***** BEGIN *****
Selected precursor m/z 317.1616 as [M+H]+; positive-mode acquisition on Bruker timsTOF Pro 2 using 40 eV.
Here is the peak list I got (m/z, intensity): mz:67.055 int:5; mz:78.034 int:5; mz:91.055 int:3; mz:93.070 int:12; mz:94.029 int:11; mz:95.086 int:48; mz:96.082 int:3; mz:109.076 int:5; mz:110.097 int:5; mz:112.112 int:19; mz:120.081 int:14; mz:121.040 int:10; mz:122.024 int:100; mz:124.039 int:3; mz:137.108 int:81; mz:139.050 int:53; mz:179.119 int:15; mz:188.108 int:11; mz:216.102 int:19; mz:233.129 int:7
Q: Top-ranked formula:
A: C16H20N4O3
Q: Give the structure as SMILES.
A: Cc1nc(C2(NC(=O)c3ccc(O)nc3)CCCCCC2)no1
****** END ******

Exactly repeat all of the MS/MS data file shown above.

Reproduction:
Selected precursor m/z 317.1616 as [M+H]+; positive-mode acquisition on Bruker timsTOF Pro 2 using 40 eV.
Here is the peak list I got (m/z, intensity): mz:67.055 int:5; mz:78.034 int:5; mz:91.055 int:3; mz:93.070 int:12; mz:94.029 int:11; mz:95.086 int:48; mz:96.082 int:3; mz:109.076 int:5; mz:110.097 int:5; mz:112.112 int:19; mz:120.081 int:14; mz:121.040 int:10; mz:122.024 int:100; mz:124.039 int:3; mz:137.108 int:81; mz:139.050 int:53; mz:179.119 int:15; mz:188.108 int:11; mz:216.102 int:19; mz:233.129 int:7
Q: Top-ranked formula:
A: C16H20N4O3
Q: Give the structure as SMILES.
A: Cc1nc(C2(NC(=O)c3ccc(O)nc3)CCCCCC2)no1